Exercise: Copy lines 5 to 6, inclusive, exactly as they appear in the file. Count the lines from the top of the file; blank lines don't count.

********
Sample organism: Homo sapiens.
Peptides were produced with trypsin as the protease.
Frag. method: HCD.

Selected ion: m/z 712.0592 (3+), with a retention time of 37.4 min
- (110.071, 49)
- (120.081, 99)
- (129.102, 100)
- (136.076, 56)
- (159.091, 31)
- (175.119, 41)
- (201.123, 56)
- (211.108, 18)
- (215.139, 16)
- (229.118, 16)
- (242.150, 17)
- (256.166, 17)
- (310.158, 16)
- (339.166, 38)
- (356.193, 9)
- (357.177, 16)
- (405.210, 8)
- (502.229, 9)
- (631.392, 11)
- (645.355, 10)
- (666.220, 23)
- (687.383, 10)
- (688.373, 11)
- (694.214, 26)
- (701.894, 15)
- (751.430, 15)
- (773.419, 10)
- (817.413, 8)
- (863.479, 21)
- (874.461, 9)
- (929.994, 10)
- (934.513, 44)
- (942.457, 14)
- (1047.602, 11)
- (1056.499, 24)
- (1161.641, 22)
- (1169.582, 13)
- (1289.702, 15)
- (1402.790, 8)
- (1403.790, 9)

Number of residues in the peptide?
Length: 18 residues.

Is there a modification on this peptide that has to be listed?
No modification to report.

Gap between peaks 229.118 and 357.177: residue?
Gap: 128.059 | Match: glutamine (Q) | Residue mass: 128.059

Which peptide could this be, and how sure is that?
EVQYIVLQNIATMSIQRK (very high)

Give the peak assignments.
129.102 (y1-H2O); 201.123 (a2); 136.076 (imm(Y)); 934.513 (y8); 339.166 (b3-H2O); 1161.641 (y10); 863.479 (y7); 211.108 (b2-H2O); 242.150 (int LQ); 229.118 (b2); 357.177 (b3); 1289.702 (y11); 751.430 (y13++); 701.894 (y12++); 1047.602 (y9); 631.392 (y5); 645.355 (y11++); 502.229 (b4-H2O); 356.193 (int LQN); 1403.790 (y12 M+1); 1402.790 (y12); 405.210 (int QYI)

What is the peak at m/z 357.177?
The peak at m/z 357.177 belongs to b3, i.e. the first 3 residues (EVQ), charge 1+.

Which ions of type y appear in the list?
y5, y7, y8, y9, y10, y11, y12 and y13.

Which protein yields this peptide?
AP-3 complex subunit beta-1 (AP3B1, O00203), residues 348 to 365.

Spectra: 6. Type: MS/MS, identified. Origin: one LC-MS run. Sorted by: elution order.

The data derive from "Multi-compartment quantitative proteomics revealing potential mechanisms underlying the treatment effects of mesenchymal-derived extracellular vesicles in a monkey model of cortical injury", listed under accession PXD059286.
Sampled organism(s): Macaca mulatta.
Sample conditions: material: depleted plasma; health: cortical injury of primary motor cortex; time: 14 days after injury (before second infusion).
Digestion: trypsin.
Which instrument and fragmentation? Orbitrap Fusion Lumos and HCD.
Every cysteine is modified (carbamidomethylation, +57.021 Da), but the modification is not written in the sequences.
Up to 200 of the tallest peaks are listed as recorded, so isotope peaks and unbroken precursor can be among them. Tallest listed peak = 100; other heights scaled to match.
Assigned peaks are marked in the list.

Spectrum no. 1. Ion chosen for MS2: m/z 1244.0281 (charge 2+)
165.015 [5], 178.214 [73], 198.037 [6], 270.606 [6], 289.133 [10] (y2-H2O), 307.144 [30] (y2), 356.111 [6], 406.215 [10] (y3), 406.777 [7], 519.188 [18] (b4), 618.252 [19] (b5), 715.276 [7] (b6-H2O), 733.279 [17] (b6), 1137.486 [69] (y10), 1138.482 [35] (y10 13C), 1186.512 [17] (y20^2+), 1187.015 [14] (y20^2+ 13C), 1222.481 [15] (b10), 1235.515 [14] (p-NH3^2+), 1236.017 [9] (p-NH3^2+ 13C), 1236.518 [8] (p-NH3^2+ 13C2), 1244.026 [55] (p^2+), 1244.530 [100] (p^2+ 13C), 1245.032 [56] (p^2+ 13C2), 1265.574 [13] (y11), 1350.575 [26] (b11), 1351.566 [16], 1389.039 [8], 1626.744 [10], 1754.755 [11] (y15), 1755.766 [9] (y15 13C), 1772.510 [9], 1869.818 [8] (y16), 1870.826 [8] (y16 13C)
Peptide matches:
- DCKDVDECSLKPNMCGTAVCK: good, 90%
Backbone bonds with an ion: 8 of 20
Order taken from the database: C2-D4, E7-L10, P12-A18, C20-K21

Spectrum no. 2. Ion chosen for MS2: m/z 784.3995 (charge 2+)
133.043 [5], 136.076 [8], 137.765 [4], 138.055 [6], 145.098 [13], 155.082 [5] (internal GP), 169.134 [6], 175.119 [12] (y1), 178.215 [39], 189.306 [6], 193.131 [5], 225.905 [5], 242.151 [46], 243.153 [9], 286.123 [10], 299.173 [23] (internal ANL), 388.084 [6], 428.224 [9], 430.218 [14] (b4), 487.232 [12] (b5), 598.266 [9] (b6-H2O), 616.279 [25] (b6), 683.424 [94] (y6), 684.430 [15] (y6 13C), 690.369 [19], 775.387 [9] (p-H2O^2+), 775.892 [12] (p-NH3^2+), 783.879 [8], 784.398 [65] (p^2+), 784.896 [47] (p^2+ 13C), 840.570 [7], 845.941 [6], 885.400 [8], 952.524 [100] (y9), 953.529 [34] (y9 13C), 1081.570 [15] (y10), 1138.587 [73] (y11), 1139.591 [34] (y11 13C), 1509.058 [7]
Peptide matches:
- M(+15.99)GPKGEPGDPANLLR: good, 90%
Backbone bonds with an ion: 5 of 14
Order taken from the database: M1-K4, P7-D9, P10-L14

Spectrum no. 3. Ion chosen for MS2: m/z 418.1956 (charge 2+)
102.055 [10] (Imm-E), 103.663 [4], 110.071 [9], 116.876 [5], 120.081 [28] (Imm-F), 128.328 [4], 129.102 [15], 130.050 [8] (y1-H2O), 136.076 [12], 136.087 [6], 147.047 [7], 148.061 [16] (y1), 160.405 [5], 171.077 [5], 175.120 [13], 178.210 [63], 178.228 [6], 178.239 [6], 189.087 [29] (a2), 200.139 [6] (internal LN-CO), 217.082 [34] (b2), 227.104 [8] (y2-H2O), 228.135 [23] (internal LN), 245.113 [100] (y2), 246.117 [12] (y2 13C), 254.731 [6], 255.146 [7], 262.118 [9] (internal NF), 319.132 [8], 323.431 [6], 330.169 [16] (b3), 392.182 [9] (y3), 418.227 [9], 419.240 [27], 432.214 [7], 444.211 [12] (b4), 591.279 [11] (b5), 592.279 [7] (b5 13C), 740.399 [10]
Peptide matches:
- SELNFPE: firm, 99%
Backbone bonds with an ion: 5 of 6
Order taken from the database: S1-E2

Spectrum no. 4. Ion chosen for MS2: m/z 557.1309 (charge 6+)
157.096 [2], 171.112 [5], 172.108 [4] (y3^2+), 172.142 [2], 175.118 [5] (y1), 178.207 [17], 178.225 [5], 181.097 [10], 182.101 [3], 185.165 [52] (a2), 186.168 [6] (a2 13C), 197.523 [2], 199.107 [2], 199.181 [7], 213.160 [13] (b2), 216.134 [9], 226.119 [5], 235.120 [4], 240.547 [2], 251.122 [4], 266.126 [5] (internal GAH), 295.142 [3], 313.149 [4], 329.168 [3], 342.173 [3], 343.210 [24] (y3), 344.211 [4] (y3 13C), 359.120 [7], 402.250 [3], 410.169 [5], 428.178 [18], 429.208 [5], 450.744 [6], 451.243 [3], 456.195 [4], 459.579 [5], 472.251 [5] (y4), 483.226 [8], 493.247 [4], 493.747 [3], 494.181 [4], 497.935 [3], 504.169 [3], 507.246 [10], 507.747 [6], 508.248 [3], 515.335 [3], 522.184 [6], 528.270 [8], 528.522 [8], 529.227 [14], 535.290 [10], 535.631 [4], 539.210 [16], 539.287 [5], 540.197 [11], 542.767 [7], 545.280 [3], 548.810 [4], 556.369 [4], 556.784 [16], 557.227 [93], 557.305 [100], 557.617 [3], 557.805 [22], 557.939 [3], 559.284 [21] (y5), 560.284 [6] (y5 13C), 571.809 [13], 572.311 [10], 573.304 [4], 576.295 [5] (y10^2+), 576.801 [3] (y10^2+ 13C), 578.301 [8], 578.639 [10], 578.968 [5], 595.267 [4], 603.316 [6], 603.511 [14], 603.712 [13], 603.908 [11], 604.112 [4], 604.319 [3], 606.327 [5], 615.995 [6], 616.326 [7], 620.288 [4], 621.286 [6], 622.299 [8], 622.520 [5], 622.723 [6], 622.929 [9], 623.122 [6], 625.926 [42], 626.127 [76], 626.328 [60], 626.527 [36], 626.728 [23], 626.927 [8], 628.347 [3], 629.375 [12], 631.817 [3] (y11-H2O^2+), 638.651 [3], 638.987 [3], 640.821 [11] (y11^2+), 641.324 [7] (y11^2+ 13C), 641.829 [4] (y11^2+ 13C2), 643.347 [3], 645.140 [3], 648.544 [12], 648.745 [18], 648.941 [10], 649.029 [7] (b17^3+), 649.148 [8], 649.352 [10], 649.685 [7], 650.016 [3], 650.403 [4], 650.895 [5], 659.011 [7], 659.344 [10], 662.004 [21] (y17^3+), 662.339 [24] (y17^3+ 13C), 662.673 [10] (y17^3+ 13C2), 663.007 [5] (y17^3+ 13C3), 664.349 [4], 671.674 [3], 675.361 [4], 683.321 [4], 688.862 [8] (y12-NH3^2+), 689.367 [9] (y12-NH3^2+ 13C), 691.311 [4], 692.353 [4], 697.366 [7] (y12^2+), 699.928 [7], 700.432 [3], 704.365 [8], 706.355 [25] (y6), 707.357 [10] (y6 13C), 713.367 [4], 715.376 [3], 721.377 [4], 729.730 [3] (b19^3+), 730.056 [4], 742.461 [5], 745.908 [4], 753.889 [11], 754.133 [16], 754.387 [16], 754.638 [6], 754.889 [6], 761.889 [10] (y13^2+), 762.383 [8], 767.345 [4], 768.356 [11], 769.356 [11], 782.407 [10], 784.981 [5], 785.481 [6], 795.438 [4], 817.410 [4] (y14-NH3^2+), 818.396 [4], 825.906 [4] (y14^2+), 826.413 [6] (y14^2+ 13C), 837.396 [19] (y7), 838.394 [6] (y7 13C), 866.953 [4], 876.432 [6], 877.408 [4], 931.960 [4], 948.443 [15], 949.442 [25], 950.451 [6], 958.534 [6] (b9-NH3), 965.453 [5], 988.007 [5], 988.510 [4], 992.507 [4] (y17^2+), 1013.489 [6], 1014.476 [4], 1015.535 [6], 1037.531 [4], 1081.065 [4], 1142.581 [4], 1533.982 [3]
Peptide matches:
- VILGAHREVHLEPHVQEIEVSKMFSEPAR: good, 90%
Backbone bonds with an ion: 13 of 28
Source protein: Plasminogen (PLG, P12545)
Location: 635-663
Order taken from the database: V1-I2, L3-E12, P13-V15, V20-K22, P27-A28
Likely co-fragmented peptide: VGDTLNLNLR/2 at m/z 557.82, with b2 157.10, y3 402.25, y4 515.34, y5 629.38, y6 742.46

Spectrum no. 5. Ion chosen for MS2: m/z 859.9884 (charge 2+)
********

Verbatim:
- (110.071, 49)
- (120.081, 99)